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The speed of glob()


On 29/07/2020 11.43, Gisle Vanem wrote:
> Chris Angelico wrote:
> 
>>> Has anybody noticed the speed of 'glob()' has
>>> decreased somewhere between v3.6 and v3.10.
>>>
>>> I got these results:
>>> ??? Python 3.6.5:
>>> ????? 1st run: 0.14694
>>> ????? 2nd run: 0.09506?? <- *always* the fastest
>>> ??? Python 3.7.7:??????? <- from Nuget
>>> ????? 1st run: 0.12440
>>> ????? 2nd run: 0.09602
>>> ??? Python 3.10.0:?????? <- from Git repo
>>> ????? 1st run: 0.15922
>>> ????? 2nd run: 0.12424
>>>
>>> 'glob()' in Python 3.6.5 is consistently 30% faster on
>>> the 2nd run compared to 3.10.0.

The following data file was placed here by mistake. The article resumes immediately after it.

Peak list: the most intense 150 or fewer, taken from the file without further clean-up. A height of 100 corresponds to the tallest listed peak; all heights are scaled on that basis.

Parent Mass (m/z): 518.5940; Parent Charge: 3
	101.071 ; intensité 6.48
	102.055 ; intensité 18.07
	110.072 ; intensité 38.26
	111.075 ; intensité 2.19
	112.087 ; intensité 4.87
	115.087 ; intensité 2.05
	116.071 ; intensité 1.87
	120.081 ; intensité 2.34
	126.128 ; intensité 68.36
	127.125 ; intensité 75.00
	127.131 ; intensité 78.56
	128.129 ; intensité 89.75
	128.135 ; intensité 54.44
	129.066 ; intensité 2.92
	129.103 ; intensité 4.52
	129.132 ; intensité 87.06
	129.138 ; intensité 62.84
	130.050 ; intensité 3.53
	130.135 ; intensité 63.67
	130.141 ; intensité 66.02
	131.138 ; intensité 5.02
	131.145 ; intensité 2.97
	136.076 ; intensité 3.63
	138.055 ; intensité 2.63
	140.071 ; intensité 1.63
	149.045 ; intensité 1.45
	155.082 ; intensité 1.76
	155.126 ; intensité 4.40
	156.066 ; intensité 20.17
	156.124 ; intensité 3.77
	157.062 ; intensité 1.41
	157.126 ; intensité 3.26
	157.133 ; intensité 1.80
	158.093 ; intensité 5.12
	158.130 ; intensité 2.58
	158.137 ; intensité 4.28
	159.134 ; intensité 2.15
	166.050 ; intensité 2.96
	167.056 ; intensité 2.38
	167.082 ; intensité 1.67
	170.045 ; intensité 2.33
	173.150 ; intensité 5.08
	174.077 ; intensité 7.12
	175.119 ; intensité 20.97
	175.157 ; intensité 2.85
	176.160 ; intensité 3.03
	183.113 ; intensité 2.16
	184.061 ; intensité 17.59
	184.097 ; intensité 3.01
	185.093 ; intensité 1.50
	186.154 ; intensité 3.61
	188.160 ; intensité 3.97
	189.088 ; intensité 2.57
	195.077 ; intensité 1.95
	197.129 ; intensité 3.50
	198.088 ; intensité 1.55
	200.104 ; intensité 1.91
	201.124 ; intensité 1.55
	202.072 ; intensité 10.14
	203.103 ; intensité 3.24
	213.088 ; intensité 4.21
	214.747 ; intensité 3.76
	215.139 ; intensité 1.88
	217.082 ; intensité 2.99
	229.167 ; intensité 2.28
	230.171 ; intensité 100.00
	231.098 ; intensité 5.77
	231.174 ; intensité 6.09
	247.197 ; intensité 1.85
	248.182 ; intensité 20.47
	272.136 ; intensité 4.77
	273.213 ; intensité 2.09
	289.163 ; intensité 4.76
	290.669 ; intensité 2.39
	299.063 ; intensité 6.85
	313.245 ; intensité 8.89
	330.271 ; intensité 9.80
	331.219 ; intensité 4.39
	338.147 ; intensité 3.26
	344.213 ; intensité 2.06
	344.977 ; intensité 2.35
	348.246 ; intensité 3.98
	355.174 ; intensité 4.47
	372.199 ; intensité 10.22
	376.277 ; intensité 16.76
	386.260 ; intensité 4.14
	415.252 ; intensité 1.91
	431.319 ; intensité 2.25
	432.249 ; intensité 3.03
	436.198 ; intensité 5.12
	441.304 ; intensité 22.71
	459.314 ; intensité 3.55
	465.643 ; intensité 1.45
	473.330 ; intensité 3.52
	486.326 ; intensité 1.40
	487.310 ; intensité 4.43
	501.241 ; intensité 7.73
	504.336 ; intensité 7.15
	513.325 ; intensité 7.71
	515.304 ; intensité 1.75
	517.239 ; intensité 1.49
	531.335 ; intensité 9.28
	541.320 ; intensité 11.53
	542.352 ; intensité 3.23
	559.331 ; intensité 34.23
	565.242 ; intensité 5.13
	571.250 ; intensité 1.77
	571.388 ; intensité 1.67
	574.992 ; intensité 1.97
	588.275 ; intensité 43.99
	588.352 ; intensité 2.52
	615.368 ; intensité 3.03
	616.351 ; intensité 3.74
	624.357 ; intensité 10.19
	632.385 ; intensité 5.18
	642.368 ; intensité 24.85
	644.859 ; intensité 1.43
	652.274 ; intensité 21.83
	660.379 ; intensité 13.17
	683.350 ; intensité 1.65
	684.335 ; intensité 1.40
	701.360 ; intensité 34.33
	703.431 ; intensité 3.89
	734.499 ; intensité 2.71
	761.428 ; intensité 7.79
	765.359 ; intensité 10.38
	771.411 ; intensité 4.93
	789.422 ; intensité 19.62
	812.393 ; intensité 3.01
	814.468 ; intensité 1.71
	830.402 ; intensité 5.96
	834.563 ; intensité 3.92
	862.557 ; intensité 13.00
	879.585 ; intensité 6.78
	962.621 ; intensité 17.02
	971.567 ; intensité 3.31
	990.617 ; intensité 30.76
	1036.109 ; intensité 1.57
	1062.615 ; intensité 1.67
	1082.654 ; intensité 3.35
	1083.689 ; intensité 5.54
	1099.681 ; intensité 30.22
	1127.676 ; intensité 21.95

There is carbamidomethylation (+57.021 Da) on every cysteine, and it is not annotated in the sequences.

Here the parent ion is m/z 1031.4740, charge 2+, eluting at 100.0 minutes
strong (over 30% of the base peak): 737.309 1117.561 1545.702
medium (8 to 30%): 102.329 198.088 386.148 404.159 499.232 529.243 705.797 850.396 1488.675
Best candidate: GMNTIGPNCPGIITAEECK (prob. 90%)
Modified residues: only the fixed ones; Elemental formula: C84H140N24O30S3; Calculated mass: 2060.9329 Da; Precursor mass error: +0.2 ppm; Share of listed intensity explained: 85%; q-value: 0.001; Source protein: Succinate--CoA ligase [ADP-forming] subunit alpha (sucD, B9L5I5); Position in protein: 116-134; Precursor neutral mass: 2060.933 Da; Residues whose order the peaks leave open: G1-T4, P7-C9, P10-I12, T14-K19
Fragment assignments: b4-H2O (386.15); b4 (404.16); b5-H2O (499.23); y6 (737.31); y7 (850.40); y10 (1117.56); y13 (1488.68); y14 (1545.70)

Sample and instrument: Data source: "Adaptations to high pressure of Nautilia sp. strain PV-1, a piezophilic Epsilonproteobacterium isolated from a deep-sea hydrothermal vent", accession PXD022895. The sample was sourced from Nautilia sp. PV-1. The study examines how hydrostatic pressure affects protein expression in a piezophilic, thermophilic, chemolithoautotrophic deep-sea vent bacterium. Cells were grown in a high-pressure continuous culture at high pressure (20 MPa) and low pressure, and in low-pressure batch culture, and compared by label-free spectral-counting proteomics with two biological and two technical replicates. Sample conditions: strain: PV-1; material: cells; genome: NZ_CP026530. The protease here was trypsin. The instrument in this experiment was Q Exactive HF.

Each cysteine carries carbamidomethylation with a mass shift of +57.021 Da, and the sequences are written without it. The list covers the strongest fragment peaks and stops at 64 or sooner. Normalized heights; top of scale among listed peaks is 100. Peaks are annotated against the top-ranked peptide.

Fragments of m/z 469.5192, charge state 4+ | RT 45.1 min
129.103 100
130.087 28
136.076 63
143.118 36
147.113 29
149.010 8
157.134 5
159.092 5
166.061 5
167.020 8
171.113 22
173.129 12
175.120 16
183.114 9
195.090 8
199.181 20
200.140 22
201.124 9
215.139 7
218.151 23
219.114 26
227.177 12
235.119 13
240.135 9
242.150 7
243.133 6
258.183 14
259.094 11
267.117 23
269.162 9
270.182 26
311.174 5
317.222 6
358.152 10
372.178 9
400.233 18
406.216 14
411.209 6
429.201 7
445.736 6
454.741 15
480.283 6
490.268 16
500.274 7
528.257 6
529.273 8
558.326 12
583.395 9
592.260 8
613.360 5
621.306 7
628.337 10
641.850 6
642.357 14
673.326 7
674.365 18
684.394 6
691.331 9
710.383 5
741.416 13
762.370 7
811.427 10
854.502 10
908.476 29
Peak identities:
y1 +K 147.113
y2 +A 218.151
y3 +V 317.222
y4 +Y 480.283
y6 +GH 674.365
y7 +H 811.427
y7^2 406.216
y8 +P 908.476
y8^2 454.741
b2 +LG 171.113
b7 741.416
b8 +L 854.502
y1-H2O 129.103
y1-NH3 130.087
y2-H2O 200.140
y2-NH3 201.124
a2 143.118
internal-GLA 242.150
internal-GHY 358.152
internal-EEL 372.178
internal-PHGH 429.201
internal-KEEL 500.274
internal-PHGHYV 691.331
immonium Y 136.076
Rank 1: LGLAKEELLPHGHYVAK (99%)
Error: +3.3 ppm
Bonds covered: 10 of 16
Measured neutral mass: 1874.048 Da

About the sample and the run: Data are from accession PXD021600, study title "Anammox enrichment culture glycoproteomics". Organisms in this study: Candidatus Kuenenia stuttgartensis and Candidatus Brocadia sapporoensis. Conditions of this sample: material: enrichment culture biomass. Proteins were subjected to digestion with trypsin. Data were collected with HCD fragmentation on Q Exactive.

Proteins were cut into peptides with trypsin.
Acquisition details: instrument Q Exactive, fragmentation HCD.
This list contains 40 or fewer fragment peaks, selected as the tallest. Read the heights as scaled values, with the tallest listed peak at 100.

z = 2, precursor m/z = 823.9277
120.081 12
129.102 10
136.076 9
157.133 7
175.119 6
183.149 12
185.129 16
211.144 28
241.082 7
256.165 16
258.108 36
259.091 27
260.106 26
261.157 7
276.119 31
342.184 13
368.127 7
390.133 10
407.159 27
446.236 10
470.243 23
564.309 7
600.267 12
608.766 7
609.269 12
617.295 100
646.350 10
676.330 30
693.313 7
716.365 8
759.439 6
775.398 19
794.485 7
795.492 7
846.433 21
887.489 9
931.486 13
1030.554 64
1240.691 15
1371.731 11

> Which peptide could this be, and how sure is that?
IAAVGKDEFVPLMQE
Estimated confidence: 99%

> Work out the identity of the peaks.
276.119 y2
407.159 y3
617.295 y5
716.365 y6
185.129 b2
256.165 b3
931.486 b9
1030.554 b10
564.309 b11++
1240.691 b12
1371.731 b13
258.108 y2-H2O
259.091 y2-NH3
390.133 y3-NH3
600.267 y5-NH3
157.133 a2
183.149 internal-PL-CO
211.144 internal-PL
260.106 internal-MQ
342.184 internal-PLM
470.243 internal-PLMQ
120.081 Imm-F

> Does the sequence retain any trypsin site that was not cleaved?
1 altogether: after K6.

>>>
>>
>> Unfortunately that's very hard to compare. If you're building Python
>> from source, the parameters may be VERY different from a prepackaged
>> binary.
> 
> I guess so w/o knowing why. I just tried this from MS' AppStore:
> Python 3.8.5:
> ? 1st run: 0.12121
> ? 2nd run: 0.07674
> 
> Fastest I've tried so far.

Official builds and most distribution builds are optimized PGO builds
(PGO = profile guided optimization). It's a multi-step build approach.
At first the build system creates a special instrumented version of
Python that collects runtime information. Then it executes tests to
collect information how the code is used. Finally the build system
builds Python again. The compiler uses the runtime information to create
optimized code.

Some distributions also use special compiler flags or other tricks to
make Python even faster. Victor Stinner (a Python core dev) and his
co-workers have done some research to speed up Python by up to 30% on
top of PGO,
https://developers.redhat.com/blog/2020/06/25/red-hat-enterprise-linux-8-2-brings-faster-python-3-8-run-speeds/

Christian